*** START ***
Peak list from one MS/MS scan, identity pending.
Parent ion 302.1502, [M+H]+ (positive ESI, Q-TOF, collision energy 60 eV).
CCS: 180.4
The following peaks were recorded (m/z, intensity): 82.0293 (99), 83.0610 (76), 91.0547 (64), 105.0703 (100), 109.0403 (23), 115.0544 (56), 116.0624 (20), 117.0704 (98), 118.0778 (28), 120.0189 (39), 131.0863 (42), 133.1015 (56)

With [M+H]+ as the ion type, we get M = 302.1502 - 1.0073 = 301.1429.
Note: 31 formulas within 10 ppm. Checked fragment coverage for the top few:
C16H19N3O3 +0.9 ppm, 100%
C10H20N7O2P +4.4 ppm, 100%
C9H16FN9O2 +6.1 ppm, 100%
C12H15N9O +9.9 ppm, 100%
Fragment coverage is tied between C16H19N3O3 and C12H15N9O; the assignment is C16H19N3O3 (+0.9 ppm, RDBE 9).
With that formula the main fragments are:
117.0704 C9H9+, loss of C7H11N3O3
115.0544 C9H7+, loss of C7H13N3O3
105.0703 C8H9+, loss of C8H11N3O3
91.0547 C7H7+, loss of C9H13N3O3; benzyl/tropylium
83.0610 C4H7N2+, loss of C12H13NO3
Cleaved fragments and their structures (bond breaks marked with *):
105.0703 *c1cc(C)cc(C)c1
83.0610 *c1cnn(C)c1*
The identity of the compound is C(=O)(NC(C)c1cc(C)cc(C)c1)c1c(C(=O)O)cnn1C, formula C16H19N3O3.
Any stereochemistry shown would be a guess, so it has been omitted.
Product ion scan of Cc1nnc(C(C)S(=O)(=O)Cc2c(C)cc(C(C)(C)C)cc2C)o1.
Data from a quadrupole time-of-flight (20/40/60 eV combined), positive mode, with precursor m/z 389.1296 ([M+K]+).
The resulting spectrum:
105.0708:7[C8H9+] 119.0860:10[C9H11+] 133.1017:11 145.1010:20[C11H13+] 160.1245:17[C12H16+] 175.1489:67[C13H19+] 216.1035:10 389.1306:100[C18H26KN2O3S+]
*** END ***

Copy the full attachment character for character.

Peak list from one MS/MS scan, identity pending.
Parent ion 302.1502, [M+H]+ (positive ESI, Q-TOF, collision energy 60 eV).
CCS: 180.4
The following peaks were recorded (m/z, intensity): 82.0293 (99), 83.0610 (76), 91.0547 (64), 105.0703 (100), 109.0403 (23), 115.0544 (56), 116.0624 (20), 117.0704 (98), 118.0778 (28), 120.0189 (39), 131.0863 (42), 133.1015 (56)

With [M+H]+ as the ion type, we get M = 302.1502 - 1.0073 = 301.1429.
Note: 31 formulas within 10 ppm. Checked fragment coverage for the top few:
C16H19N3O3 +0.9 ppm, 100%
C10H20N7O2P +4.4 ppm, 100%
C9H16FN9O2 +6.1 ppm, 100%
C12H15N9O +9.9 ppm, 100%
Fragment coverage is tied between C16H19N3O3 and C12H15N9O; the assignment is C16H19N3O3 (+0.9 ppm, RDBE 9).
With that formula the main fragments are:
117.0704 C9H9+, loss of C7H11N3O3
115.0544 C9H7+, loss of C7H13N3O3
105.0703 C8H9+, loss of C8H11N3O3
91.0547 C7H7+, loss of C9H13N3O3; benzyl/tropylium
83.0610 C4H7N2+, loss of C12H13NO3
Cleaved fragments and their structures (bond breaks marked with *):
105.0703 *c1cc(C)cc(C)c1
83.0610 *c1cnn(C)c1*
The identity of the compound is C(=O)(NC(C)c1cc(C)cc(C)c1)c1c(C(=O)O)cnn1C, formula C16H19N3O3.
Any stereochemistry shown would be a guess, so it has been omitted.
Product ion scan of Cc1nnc(C(C)S(=O)(=O)Cc2c(C)cc(C(C)(C)C)cc2C)o1.
Data from a quadrupole time-of-flight (20/40/60 eV combined), positive mode, with precursor m/z 389.1296 ([M+K]+).
The resulting spectrum:
105.0708:7[C8H9+] 119.0860:10[C9H11+] 133.1017:11 145.1010:20[C11H13+] 160.1245:17[C12H16+] 175.1489:67[C13H19+] 216.1035:10 389.1306:100[C18H26KN2O3S+]